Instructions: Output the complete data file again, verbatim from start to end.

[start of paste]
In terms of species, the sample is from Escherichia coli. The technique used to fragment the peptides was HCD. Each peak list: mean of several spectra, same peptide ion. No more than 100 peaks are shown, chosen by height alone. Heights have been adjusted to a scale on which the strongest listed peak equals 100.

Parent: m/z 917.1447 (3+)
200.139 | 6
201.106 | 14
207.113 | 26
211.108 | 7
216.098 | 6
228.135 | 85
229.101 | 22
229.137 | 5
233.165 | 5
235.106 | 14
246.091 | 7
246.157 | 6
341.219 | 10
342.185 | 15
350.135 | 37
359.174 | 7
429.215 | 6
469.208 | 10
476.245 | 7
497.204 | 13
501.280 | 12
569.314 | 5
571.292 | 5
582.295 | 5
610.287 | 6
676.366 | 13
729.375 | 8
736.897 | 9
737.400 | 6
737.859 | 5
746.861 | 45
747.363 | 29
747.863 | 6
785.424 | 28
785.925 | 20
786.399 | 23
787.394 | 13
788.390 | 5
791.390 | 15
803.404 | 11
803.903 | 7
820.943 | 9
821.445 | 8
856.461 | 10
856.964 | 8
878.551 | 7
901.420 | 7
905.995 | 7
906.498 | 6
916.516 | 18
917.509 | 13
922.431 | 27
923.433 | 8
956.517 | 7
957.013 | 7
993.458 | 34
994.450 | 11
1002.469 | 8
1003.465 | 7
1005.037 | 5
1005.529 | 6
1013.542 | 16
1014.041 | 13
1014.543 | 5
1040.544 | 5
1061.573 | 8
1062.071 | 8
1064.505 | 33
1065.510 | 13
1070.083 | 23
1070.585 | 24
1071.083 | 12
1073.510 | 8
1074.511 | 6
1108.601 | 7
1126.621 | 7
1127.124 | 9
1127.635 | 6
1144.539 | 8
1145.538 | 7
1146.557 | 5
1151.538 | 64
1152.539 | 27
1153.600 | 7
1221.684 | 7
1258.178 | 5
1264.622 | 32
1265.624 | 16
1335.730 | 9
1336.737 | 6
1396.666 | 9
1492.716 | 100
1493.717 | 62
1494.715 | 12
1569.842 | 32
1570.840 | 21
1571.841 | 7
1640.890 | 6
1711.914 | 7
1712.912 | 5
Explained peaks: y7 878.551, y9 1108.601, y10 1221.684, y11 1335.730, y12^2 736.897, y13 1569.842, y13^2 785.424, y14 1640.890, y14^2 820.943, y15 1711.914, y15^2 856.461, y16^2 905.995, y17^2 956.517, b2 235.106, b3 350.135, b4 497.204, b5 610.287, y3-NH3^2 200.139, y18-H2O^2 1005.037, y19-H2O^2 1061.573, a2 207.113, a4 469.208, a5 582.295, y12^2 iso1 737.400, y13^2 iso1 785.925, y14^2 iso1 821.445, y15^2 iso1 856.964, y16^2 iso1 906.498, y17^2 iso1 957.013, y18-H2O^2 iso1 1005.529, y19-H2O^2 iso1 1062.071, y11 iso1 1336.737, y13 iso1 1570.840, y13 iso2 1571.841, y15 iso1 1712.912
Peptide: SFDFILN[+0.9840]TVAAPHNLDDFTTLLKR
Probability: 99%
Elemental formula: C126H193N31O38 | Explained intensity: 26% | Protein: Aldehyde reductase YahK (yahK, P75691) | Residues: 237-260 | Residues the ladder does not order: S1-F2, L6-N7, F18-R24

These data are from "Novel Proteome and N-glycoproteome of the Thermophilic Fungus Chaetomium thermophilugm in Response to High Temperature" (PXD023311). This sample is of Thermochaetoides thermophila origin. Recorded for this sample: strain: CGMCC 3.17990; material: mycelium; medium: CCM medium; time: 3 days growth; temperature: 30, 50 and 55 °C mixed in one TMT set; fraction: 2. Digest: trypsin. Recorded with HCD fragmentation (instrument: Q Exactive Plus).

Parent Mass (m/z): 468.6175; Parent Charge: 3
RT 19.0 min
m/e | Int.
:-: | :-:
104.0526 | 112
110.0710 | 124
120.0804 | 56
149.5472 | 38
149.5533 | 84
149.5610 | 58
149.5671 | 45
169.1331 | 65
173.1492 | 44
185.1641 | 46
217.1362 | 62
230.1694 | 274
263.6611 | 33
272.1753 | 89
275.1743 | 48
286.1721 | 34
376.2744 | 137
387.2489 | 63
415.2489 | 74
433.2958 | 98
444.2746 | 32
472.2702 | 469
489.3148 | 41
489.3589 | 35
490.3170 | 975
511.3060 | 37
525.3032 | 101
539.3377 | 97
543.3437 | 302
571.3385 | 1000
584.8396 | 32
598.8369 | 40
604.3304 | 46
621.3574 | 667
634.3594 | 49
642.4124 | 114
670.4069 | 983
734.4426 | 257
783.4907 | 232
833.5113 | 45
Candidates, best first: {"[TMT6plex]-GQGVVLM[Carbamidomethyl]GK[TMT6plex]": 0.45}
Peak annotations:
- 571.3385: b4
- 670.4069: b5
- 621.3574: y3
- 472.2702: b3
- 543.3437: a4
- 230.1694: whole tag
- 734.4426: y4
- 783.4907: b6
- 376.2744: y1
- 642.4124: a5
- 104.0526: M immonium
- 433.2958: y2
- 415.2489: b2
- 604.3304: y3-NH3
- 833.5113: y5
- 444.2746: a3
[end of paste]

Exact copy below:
In terms of species, the sample is from Escherichia coli. The technique used to fragment the peptides was HCD. Each peak list: mean of several spectra, same peptide ion. No more than 100 peaks are shown, chosen by height alone. Heights have been adjusted to a scale on which the strongest listed peak equals 100.

Parent: m/z 917.1447 (3+)
200.139 | 6
201.106 | 14
207.113 | 26
211.108 | 7
216.098 | 6
228.135 | 85
229.101 | 22
229.137 | 5
233.165 | 5
235.106 | 14
246.091 | 7
246.157 | 6
341.219 | 10
342.185 | 15
350.135 | 37
359.174 | 7
429.215 | 6
469.208 | 10
476.245 | 7
497.204 | 13
501.280 | 12
569.314 | 5
571.292 | 5
582.295 | 5
610.287 | 6
676.366 | 13
729.375 | 8
736.897 | 9
737.400 | 6
737.859 | 5
746.861 | 45
747.363 | 29
747.863 | 6
785.424 | 28
785.925 | 20
786.399 | 23
787.394 | 13
788.390 | 5
791.390 | 15
803.404 | 11
803.903 | 7
820.943 | 9
821.445 | 8
856.461 | 10
856.964 | 8
878.551 | 7
901.420 | 7
905.995 | 7
906.498 | 6
916.516 | 18
917.509 | 13
922.431 | 27
923.433 | 8
956.517 | 7
957.013 | 7
993.458 | 34
994.450 | 11
1002.469 | 8
1003.465 | 7
1005.037 | 5
1005.529 | 6
1013.542 | 16
1014.041 | 13
1014.543 | 5
1040.544 | 5
1061.573 | 8
1062.071 | 8
1064.505 | 33
1065.510 | 13
1070.083 | 23
1070.585 | 24
1071.083 | 12
1073.510 | 8
1074.511 | 6
1108.601 | 7
1126.621 | 7
1127.124 | 9
1127.635 | 6
1144.539 | 8
1145.538 | 7
1146.557 | 5
1151.538 | 64
1152.539 | 27
1153.600 | 7
1221.684 | 7
1258.178 | 5
1264.622 | 32
1265.624 | 16
1335.730 | 9
1336.737 | 6
1396.666 | 9
1492.716 | 100
1493.717 | 62
1494.715 | 12
1569.842 | 32
1570.840 | 21
1571.841 | 7
1640.890 | 6
1711.914 | 7
1712.912 | 5
Explained peaks: y7 878.551, y9 1108.601, y10 1221.684, y11 1335.730, y12^2 736.897, y13 1569.842, y13^2 785.424, y14 1640.890, y14^2 820.943, y15 1711.914, y15^2 856.461, y16^2 905.995, y17^2 956.517, b2 235.106, b3 350.135, b4 497.204, b5 610.287, y3-NH3^2 200.139, y18-H2O^2 1005.037, y19-H2O^2 1061.573, a2 207.113, a4 469.208, a5 582.295, y12^2 iso1 737.400, y13^2 iso1 785.925, y14^2 iso1 821.445, y15^2 iso1 856.964, y16^2 iso1 906.498, y17^2 iso1 957.013, y18-H2O^2 iso1 1005.529, y19-H2O^2 iso1 1062.071, y11 iso1 1336.737, y13 iso1 1570.840, y13 iso2 1571.841, y15 iso1 1712.912
Peptide: SFDFILN[+0.9840]TVAAPHNLDDFTTLLKR
Probability: 99%
Elemental formula: C126H193N31O38 | Explained intensity: 26% | Protein: Aldehyde reductase YahK (yahK, P75691) | Residues: 237-260 | Residues the ladder does not order: S1-F2, L6-N7, F18-R24

These data are from "Novel Proteome and N-glycoproteome of the Thermophilic Fungus Chaetomium thermophilugm in Response to High Temperature" (PXD023311). This sample is of Thermochaetoides thermophila origin. Recorded for this sample: strain: CGMCC 3.17990; material: mycelium; medium: CCM medium; time: 3 days growth; temperature: 30, 50 and 55 °C mixed in one TMT set; fraction: 2. Digest: trypsin. Recorded with HCD fragmentation (instrument: Q Exactive Plus).

Parent Mass (m/z): 468.6175; Parent Charge: 3
RT 19.0 min
m/e | Int.
:-: | :-:
104.0526 | 112
110.0710 | 124
120.0804 | 56
149.5472 | 38
149.5533 | 84
149.5610 | 58
149.5671 | 45
169.1331 | 65
173.1492 | 44
185.1641 | 46
217.1362 | 62
230.1694 | 274
263.6611 | 33
272.1753 | 89
275.1743 | 48
286.1721 | 34
376.2744 | 137
387.2489 | 63
415.2489 | 74
433.2958 | 98
444.2746 | 32
472.2702 | 469
489.3148 | 41
489.3589 | 35
490.3170 | 975
511.3060 | 37
525.3032 | 101
539.3377 | 97
543.3437 | 302
571.3385 | 1000
584.8396 | 32
598.8369 | 40
604.3304 | 46
621.3574 | 667
634.3594 | 49
642.4124 | 114
670.4069 | 983
734.4426 | 257
783.4907 | 232
833.5113 | 45
Candidates, best first: {"[TMT6plex]-GQGVVLM[Carbamidomethyl]GK[TMT6plex]": 0.45}
Peak annotations:
- 571.3385: b4
- 670.4069: b5
- 621.3574: y3
- 472.2702: b3
- 543.3437: a4
- 230.1694: whole tag
- 734.4426: y4
- 783.4907: b6
- 376.2744: y1
- 642.4124: a5
- 104.0526: M immonium
- 433.2958: y2
- 415.2489: b2
- 604.3304: y3-NH3
- 833.5113: y5
- 444.2746: a3